Monday, September 28, 2009

Polanski Case: "There is a Generous America That We Love, There Is Also a Certain America That Frightens, and That America Has Just Shown Its Face"

While I have mixed feelings about Roman Polanski's arrest (If the account I have heard is to be believed, the teen not only was already sexually active but was having an affair with none other than her step-dad, her mom's boyfriend; in addition, Samantha Geimer … s'est en effet prononcée pour la clémence en affirmant que l'exclusion de Polanski de Hollywood pendant une si longue période constituait un châtiment suffisant), I have none about French officialdom's (and artists') reaction to it, notably the eternally arrogant one haughtily uttered by culture minister Frédéric Mitterrand:
"On sait les conditions dans lesquelles c'est arrivé, et de la même manière qu'il y a une Amérique généreuse que nous aimons, il y aussi une certaine Amérique qui fait peur, et c'est cette Amérique là qui vient de nous présenter son visage", [a dit le ministre de la culture et de la communication].
Nevertheless, a surprising number of Le Monde readers are countering the élites and defending American officials (maybe more because George W. Bush has been replaced by Barack Obama than for any other reason? That would be ignoring that Tinseltown, and California, are more associated with the progressive Democrats that "we love")… (The words are all the more ironic coming from Frédéric Mitterrand, who wrote an autobiographical "novel" — is that supposed to be a phallic symbol on the cover, or what? — about going on trips to Asia for sex with young boys…)

Truth is, you cannot think of the whole affair without taking into account the sexualization of society — due to (the intense efforts of) the left — which leads to an acceptance ("tolerance", again) of young teens (even pre-teens) dressing and acting provocatively and thinking sex is cool and making themselves available; along with the left's equally-strong desire to a series of criminalize every part of society — creating laws and regulations for one and for all, along with activist judges, out-of-control courts and the ingérence of the state into every sphere of private life. (I notably remember a series of John Stossel stories about a man registered as a sex offender because he had sex with his grilfriend when he was 19 and she, 17; she was not some unknown "chick" but they were sweethearts and married, and today they have three children, three kids — his own! — whom he whom he cannot see alone!) This all serves to lead, among other things, to an abandonment of family values, to a feminization of men, and (therefore) to a father's relinquishment of his responsibilities (including protecting their teenage daughters)…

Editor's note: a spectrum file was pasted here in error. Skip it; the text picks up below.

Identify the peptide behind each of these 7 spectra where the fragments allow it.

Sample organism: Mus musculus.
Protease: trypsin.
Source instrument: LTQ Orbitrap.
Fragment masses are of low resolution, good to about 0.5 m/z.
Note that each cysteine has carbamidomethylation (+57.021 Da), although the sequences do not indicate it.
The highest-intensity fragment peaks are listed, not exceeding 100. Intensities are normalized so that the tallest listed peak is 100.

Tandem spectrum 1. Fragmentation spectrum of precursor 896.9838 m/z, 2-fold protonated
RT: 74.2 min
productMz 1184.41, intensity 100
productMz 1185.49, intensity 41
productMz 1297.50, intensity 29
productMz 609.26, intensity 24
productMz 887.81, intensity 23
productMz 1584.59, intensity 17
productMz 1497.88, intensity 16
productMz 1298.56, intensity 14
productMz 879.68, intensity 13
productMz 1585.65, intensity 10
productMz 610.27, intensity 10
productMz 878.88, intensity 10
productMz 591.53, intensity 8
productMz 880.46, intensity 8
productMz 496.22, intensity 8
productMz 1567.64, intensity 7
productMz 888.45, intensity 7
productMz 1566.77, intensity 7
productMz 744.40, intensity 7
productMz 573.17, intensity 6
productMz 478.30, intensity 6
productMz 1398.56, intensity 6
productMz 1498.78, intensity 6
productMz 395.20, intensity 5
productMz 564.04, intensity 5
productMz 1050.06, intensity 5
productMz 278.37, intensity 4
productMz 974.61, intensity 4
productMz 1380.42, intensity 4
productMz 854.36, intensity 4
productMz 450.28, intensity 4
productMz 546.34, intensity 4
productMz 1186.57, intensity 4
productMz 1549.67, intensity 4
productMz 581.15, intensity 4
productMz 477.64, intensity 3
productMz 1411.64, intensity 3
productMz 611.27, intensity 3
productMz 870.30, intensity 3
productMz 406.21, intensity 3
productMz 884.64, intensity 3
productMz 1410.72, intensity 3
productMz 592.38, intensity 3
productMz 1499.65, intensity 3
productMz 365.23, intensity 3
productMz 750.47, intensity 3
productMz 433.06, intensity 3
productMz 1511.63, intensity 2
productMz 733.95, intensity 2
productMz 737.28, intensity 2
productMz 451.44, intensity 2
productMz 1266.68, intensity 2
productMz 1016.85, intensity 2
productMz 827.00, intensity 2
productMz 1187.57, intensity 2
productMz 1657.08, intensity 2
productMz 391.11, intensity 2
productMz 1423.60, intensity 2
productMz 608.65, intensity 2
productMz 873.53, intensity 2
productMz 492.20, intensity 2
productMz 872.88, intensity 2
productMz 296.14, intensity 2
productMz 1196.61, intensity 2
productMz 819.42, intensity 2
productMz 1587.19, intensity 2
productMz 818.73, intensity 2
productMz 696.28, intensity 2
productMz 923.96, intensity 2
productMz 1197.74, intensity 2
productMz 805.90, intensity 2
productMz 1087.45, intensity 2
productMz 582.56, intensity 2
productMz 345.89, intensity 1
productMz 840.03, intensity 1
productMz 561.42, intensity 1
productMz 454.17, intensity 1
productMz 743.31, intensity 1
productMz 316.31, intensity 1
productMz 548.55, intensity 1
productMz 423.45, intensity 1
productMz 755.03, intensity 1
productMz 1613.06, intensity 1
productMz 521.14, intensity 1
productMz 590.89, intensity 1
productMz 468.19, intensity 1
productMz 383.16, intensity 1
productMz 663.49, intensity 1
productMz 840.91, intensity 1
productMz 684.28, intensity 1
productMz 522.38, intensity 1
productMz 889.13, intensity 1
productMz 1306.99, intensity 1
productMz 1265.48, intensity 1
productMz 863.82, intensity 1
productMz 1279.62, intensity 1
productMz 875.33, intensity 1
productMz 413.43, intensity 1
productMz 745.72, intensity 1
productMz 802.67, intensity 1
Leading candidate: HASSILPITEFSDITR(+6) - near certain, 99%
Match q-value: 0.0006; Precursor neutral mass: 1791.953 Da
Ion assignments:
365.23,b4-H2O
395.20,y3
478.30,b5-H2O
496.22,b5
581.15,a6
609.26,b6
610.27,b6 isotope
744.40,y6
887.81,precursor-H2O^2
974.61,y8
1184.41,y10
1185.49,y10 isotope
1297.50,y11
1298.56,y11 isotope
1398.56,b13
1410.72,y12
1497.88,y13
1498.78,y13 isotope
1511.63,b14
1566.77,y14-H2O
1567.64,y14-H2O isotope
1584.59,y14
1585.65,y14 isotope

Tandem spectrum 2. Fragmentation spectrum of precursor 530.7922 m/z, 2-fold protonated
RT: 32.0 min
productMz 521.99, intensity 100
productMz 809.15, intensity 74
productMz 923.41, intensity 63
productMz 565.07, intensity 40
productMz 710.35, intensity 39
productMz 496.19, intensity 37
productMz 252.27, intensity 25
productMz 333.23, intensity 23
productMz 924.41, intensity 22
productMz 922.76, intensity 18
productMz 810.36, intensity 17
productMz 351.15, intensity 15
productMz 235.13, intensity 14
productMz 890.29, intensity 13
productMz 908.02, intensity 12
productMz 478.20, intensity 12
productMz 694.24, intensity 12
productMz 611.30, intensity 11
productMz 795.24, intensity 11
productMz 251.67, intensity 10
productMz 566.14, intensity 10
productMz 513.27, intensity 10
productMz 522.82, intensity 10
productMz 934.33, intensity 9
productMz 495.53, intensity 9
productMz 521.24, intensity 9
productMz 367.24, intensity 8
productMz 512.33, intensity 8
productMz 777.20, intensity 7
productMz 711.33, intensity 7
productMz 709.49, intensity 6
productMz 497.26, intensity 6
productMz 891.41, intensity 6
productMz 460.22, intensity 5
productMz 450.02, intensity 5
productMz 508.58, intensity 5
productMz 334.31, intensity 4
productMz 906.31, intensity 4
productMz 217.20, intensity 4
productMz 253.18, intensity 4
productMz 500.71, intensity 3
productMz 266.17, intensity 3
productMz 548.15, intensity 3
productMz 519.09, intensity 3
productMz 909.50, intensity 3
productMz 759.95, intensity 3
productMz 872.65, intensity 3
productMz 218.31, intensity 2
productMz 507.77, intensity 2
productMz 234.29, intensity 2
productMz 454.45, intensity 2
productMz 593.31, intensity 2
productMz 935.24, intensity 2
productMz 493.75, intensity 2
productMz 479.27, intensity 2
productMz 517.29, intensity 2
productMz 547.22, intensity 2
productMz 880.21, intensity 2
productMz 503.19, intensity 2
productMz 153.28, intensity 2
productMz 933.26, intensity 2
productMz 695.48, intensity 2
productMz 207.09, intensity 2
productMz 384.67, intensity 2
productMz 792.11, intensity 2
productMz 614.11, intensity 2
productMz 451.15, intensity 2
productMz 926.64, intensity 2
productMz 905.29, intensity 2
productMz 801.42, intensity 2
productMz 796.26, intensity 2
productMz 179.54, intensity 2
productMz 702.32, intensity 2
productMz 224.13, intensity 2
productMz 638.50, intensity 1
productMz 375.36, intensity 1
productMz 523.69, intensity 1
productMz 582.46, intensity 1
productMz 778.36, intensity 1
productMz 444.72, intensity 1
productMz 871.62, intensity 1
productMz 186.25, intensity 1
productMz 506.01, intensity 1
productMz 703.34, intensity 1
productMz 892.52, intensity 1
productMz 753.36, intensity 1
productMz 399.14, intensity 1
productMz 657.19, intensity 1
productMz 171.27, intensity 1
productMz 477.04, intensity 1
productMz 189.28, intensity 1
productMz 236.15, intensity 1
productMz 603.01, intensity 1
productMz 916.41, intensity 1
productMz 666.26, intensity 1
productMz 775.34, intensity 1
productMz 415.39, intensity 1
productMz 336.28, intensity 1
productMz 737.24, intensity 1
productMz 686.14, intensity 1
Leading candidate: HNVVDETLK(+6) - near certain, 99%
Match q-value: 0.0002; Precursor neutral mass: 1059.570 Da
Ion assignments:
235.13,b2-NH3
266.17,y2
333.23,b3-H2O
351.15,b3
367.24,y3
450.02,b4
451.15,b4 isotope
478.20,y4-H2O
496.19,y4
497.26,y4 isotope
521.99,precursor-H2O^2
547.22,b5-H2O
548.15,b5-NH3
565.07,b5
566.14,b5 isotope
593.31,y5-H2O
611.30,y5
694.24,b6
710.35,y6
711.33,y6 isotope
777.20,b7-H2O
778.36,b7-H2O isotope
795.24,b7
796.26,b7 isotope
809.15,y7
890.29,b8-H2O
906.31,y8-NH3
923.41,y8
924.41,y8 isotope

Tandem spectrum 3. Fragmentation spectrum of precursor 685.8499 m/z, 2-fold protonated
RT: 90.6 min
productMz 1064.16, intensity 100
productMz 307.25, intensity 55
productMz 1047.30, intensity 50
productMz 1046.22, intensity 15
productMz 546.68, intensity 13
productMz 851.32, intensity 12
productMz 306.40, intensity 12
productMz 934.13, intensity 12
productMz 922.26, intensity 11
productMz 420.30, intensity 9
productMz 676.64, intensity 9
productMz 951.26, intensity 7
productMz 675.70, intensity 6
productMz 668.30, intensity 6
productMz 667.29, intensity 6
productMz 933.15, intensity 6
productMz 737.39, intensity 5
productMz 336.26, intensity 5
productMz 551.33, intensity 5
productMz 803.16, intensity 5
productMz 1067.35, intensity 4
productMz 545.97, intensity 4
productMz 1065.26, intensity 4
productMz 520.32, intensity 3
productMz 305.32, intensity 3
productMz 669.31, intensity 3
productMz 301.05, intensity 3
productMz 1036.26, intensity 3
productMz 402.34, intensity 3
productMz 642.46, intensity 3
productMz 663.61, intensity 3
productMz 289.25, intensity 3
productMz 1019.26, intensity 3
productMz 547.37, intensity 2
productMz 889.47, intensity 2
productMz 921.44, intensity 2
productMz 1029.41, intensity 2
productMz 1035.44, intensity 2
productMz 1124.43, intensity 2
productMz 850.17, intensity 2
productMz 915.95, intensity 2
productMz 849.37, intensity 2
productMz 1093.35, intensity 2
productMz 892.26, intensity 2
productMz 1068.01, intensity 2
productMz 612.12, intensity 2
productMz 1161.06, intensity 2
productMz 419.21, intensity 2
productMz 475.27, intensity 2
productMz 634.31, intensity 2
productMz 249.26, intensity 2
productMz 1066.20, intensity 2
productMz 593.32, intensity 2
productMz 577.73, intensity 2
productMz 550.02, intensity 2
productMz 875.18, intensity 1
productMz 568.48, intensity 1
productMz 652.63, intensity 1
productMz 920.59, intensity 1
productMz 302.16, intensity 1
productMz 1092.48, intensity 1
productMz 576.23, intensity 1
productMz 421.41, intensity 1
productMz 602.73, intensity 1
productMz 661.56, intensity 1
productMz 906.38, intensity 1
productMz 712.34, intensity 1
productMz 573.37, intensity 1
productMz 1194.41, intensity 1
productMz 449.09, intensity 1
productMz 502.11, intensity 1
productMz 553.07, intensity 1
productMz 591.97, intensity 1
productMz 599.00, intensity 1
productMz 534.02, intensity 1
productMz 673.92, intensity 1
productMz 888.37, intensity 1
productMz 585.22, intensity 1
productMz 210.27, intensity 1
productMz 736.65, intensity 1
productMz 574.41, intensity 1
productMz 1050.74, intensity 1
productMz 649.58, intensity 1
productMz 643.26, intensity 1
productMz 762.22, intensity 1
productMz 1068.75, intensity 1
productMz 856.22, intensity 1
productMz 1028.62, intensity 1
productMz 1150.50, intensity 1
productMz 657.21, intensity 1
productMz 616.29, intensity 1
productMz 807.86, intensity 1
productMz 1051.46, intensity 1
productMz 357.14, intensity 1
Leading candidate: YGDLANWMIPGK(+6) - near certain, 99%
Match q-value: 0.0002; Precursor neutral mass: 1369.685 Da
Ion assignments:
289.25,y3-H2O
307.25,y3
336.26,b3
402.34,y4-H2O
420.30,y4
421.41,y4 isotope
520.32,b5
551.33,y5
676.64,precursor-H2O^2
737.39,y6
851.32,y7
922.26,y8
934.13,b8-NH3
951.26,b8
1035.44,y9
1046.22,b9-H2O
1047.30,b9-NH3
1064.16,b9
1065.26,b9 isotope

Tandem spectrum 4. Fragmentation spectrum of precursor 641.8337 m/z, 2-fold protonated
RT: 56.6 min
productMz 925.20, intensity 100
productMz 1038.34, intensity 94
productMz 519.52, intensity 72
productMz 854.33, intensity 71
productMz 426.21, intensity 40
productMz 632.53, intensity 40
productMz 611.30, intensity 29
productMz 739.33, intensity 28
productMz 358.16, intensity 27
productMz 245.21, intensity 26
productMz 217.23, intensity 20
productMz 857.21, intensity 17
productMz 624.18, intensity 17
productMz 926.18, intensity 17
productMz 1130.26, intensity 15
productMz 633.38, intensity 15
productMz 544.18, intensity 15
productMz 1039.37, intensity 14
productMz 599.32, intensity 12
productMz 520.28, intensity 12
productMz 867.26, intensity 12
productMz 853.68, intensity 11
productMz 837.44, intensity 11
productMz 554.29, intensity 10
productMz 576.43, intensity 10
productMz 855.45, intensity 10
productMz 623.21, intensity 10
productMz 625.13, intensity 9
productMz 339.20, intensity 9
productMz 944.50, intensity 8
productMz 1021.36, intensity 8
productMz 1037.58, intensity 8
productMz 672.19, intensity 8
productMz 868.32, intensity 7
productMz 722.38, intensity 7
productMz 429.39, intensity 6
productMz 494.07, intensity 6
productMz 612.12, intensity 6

NB: While the much-ballyhooed religious right may be most vocal in favor of family traditions and in opposition to premarital sex (and to schools curricula that condone same, overtly or otherwise), I think that, as good conservatives, they have les to do with all the sorts of legalization we have witnessed in the past years than the left. I therefore consider the criminalization of the past few years to be a product of the left. In fact, I consider it an example of the state creating a problem and then intervening to correct said problem: first, they (and their artist abettors) make the sexualization of society something that is normal and, in fact, desired (so to speak), and then, when people (adults or otherwise) act out — leading to a sense of scandal, and not only from people on the right — leftists scream about, say, society's dark underground closet of pedophilia and jump in to assert more government control, punishing those who grew up in the society that they helped to create in the first place, thinking that desire and lust was normal and to be acted upon.

You get the 1960s and its "liberalization" of sexuality; then (by the greatest of coincidences) you get an onslaught of teens engaging in sex and things such as (in no particular order) adultery, divorce, and pedophilia; then you get such things (from the state) as an invasion of divorce courts and of rules against underage sex. But maybe the best thing would have… not to go so far in "liberalizing" sexual mores in the first place?

No comments: